Candy retailers are living the sweet life as cash-strapped Canadians look to them for inexpensive pleasures during a time of economic uncertainty.

Business is great, Jack Green a spokesperson from the Canadian chain said, adding sales at Suckers stores have increased 30 to 35 per cent over the past four years.

Fewer customers are coming in off the streets because foot traffic is down, he said, but more are setting out in search of candy stores and those consumers are buying more product.

The Old Firehall Confectionary in Markham, Ont., which opened in 2009, is also faring well. Wendy Kadlovski, director of operations, said the company has seen a steady increase in sales since its inception.

Kadlovski attributes the success partly to the business becoming more established and partly to the recession.

"I think everybody likes a treat and (candy) is something that does satisfy that need without customers having to spend an inordinate amount of money," she said.

During economic crunches consumers will often forgo spending on big indulgences such as vacations and expensive electronics, and opt to spend their hard-earned cash on smaller pleasures instead, explained David Soberman, a marketing professor at the University of Toronto's Rotman School of Management. As a result, products, such as alcohol, movie tickets and candy tend to sell well.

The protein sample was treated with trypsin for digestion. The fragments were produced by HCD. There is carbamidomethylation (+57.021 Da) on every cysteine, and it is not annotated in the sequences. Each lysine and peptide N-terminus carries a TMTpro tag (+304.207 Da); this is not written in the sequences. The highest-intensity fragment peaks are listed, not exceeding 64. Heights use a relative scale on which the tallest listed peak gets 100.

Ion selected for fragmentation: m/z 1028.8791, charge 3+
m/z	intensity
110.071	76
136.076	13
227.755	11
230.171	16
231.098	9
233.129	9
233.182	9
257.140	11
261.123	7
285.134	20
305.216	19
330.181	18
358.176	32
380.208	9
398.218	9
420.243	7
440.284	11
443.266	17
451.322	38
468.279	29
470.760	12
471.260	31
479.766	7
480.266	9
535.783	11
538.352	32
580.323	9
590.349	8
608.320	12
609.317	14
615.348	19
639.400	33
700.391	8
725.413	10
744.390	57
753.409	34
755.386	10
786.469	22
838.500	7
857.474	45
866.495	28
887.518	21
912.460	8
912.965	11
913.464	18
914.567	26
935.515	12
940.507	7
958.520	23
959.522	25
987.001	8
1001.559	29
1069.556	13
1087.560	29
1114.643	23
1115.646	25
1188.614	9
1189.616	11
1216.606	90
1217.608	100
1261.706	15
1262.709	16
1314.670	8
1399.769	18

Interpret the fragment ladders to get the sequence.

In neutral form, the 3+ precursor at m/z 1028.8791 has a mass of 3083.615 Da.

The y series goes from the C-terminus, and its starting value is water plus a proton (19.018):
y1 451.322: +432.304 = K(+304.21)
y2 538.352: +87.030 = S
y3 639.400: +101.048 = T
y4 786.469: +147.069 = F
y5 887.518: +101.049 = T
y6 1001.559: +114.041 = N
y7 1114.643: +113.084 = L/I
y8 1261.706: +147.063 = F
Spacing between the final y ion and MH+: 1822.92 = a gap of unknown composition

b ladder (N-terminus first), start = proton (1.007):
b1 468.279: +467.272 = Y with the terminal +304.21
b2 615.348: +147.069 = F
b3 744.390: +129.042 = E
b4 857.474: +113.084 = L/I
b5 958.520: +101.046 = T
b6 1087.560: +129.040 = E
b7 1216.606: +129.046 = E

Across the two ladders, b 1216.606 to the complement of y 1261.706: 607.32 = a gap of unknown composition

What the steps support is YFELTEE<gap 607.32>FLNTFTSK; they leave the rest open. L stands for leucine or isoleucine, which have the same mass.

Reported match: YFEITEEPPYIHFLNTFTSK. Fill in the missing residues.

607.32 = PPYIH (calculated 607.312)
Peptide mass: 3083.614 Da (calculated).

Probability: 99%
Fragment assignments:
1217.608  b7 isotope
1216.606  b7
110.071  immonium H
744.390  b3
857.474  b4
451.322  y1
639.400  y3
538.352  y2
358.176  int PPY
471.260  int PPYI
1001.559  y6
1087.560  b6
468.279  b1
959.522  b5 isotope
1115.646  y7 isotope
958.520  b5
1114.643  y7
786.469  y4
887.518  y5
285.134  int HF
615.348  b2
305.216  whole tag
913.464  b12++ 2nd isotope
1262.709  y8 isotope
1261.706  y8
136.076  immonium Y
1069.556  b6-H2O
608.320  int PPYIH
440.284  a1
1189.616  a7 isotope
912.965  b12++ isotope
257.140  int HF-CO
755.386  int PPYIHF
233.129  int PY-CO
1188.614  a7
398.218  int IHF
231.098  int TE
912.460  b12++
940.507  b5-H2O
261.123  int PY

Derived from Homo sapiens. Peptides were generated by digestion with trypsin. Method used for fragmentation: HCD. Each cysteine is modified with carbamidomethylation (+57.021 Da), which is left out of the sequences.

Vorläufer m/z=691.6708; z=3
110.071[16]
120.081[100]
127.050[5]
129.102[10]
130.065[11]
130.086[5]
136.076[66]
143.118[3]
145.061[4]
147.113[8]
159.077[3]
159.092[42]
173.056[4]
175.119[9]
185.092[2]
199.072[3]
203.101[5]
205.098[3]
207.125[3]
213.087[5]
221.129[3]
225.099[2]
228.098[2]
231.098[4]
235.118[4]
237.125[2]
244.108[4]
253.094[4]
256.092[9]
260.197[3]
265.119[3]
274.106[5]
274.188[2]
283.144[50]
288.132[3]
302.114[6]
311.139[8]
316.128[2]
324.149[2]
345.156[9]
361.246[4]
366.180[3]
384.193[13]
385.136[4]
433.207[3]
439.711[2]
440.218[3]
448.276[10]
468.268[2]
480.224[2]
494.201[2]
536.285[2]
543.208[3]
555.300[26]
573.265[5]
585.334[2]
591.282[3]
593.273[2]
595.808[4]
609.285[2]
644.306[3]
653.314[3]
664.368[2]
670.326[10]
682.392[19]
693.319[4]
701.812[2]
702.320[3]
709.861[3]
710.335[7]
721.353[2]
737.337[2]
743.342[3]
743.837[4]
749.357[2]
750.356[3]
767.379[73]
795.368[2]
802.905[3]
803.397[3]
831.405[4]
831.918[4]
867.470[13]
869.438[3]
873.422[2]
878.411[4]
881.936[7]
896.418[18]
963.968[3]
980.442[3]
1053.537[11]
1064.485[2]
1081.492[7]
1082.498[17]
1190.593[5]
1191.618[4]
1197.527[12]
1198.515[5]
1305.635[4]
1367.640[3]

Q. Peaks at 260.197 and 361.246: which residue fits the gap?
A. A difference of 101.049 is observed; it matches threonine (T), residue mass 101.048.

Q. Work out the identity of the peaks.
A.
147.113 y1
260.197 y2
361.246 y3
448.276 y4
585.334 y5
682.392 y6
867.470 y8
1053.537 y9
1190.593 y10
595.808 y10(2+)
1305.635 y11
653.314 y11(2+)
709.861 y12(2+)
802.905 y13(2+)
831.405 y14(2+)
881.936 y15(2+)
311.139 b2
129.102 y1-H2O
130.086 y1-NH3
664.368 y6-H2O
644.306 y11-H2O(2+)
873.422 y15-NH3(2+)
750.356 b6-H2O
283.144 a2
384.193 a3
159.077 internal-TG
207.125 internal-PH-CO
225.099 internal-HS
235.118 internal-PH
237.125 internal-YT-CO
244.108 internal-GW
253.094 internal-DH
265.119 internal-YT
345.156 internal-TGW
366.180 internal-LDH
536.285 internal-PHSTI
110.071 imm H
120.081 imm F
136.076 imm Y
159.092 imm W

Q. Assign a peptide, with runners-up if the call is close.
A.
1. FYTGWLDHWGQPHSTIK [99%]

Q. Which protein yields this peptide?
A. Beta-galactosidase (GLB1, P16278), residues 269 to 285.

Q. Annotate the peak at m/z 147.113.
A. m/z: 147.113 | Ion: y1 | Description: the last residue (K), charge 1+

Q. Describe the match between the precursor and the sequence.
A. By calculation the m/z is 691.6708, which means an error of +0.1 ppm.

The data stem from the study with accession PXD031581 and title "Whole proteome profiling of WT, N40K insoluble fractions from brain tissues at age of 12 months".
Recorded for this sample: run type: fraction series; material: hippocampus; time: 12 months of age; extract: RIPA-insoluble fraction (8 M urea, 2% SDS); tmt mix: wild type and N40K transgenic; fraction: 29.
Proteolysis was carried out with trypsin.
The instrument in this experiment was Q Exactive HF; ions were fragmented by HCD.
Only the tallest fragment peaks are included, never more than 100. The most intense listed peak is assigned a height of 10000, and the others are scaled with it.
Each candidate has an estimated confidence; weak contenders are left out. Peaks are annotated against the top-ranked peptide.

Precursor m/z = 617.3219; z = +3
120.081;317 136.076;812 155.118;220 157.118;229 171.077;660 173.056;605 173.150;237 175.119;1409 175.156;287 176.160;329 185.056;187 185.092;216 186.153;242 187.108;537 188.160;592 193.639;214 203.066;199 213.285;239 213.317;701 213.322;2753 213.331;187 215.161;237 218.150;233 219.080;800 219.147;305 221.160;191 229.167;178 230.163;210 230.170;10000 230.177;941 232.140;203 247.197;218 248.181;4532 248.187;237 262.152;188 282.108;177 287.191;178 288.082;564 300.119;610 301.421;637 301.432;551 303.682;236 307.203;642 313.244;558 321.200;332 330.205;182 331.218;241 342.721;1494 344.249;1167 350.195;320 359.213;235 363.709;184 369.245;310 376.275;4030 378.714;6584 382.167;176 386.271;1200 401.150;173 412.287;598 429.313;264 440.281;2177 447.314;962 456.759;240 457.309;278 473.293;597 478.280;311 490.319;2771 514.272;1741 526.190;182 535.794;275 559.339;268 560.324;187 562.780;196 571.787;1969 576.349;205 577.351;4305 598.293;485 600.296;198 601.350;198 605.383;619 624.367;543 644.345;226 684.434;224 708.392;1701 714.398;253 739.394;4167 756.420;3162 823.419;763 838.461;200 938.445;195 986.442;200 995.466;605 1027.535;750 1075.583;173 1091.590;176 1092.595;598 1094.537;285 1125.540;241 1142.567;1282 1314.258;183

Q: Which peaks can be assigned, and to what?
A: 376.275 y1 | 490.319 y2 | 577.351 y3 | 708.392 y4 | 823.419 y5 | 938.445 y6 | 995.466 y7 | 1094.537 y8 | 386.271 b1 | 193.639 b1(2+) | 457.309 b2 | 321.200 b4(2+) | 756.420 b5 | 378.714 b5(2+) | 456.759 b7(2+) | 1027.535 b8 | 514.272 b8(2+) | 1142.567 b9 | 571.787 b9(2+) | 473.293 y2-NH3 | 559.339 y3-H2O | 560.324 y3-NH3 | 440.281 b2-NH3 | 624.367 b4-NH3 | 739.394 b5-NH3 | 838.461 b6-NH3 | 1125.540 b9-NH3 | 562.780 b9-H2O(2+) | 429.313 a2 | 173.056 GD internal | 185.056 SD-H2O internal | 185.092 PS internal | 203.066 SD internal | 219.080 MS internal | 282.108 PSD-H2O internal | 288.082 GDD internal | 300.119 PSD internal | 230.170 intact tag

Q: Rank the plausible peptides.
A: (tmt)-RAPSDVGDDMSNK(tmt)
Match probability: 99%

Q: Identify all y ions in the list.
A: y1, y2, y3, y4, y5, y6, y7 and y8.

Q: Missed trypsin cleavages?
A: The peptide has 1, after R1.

"It's an inexpensive way to make yourself feel good or make yourself feel special," Soberman said.

There is also an entertainment component that comes with candy, Bart Hruda, a business development manager at the Sugar Mountain Confectionary Co. in Ottawa, told CTV News Channel. Old favourites such as Cracker Jacks, Pop Rocks and Tootsie Rolls bring back childhood memories for adults while today's kids really enjoy treats such as the Harry Potter jellybeans, he said.

"There are all kinds of crazy flavours. The grosser the flavour the better, the kids love them, earwax, dirt, booger, earthworm," he said of the Harry Potter treats. "They're a blast."

The confectionary industry's high profit margins, usually more than 50 per cent, also account for its resiliency during tough times, Soberman said. For instance, when he worked in the marketing department at Nabisco, now owned by Kraft, a roll of Lifesavers cost 10 cents to make but sold for a dollar.

A high profit margin means the company has more to spend on marketing and it also allows companies to reduce prices if need be.

"Margins are high even when selling products at mark down," Soberman explains.